Sound Design: Adjusting Kick Drum Pitch Envelope for Groove
Now, in my workshop series, I discussed taking a bland drum loop and spicing it up. Making it more interesting and exciting, and how to do that, and different techniques, and different things like that.
But nothing beats going into the record with an already great sounding drum pattern.
So I’m going to talk a little bit about how to get drum patterns to really work on a higher level, and this is not about talking like, just the sequencing of things, or just the playing of things, but the little, subtle things that really separate the good from the great, and the things that can make your drum patterns much more interesting to begin with.
So I’m going to play this little drum loop, and then we’re going to talk about it.
Okay, so there’s a ton of stuff going on here that can be picked apart and imparted to you for techniques that you can use.
I’m going to start with this main kick pattern right here.
Alright, nothing crazy there.
So, I’ve got it loaded up in Battery, and when you’ve got something in Battery, you chop your sample if it’s part of a break, which this was, and then you can adjust the volume envelope, which will allow it to not play on eternally.
Right, so there we go.
Now, you also have a pitch envelope, and I wanted to talk about the pitch envelope specifically for kick drums. Especially Dance kick drums.
So I’m going to take off this pitch envelope right now.
Now I’m going to put it back on.
[kick, with pitch envelope]
One more time.
[kick, no envelope]
[kick with envelope]
Now, what I want to point out about this is in a very subtle way, the first version — the version without the pitch envelope adjustment — sounds brighter, but it sounds more static. It’s not really flinching from the metronomic quality that it kind of has.
As soon as I put the pitch envelope on, it becomes a darker sounding kick, but there’s an inside groove that starts to show up a little bit.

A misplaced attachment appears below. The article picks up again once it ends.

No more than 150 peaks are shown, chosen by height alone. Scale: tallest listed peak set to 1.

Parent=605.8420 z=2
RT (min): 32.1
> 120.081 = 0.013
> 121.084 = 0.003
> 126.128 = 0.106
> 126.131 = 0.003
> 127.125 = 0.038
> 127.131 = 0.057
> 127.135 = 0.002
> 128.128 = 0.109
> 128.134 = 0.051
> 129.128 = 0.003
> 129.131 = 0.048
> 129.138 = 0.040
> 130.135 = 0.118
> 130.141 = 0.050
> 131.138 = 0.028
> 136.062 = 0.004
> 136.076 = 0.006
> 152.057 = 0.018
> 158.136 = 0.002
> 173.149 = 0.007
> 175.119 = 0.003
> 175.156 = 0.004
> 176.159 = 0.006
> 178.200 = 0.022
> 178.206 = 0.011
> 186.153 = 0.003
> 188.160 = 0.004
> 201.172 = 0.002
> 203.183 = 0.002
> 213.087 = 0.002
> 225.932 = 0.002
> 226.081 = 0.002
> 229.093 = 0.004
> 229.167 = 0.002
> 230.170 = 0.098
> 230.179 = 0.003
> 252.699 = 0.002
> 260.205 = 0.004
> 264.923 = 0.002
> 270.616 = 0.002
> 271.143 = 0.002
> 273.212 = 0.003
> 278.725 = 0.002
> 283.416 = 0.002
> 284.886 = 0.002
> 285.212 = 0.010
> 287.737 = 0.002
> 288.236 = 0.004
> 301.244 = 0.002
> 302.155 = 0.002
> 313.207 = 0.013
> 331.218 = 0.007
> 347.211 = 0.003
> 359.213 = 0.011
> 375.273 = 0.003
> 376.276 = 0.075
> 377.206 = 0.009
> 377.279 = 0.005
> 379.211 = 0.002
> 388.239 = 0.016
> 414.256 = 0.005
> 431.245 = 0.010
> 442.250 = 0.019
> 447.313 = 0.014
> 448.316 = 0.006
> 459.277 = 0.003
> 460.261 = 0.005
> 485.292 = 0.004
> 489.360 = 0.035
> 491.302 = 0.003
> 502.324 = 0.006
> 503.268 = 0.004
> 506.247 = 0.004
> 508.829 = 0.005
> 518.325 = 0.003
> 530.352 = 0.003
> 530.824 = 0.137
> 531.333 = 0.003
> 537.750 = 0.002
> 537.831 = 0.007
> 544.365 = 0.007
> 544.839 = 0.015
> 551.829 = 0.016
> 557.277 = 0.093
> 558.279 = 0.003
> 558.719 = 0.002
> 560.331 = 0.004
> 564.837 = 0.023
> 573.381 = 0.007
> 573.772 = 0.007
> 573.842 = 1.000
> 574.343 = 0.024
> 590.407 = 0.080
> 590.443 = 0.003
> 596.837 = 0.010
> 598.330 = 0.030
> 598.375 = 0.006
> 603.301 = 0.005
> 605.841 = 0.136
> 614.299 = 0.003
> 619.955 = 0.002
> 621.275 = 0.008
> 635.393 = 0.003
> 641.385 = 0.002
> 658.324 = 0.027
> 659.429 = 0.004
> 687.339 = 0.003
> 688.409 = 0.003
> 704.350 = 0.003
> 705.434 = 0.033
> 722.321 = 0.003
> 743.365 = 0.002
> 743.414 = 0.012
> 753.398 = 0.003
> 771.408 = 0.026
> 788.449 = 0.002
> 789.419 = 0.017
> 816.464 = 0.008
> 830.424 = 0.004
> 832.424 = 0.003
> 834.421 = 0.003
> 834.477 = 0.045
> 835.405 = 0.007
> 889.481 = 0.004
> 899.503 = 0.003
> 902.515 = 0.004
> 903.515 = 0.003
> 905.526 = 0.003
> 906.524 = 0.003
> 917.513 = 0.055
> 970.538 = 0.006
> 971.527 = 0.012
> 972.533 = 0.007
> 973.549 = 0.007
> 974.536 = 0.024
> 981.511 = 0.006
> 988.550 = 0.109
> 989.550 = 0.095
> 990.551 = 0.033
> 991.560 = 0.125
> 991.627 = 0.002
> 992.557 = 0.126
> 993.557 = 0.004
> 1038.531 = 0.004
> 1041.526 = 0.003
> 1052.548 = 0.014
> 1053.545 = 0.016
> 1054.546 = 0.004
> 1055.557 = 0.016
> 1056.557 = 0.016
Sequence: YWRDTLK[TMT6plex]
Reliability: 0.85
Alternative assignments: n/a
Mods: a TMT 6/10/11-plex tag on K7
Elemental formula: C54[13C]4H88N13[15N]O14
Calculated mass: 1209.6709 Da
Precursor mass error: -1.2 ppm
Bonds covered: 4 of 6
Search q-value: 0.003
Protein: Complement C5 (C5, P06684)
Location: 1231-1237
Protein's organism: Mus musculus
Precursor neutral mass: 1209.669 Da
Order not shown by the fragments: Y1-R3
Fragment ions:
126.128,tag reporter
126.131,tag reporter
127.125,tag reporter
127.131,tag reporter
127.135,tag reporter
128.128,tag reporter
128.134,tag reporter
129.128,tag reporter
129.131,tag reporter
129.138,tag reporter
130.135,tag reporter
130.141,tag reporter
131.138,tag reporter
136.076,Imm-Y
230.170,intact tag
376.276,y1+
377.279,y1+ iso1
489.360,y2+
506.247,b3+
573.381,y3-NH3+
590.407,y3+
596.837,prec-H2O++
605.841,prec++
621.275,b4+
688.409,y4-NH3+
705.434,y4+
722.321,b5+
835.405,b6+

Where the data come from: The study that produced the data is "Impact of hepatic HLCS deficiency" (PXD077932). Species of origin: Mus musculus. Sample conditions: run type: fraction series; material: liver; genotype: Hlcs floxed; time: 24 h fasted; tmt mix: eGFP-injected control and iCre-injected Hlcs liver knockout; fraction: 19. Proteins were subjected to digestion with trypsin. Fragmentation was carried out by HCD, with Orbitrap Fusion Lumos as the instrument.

Alright, you can feel the bounce a little bit more.
Well, part of that is because the tail of the kick is distuning as it goes, and I find that with Dance kick drums, that little bit of distune and swing really helps it just kind of come to life and have a sort of extra ebb and flow to it.
Like, there becomes a rise and fall within the sound of the kick itself.
So I can exaggerate it by turning this way down.
[kick, low pitch]
I could stretch this out.
[kick, low and longer]
Or make it very fast.
[kick, low and fast]
But I like it here.
So the first tip that I’m giving you here is to take the time when you’re building your sounds to really adjust them and fine tune them, and even if you didn’t have this particular feature in Battery, one thing that you could do is you could print the kick and bring it back into whatever DAW you happen to be using, and literally distune the tail of the sample itself.
Like, there’s a lot of different ways you could do it. You could do it using Sound Shifter from Waves, you could do it using — I believe Fruity Loops has a way to modify the pitch over time in the Edirol sampler, there’s a lot of different ways that you can do it, but the bottom line is that you customize it so that you are able to get the exact sound that you want and the exact feel that you want, and when you’re doing this, when you’re starting to lay out your record, I find that it really helps to tackle these little things that don’t necessarily make a huge difference, but add up over time right from the very beginning.
The more you get right, right in the beginning, the better it’s going to end up, and the more you’re going to feel the groove of things.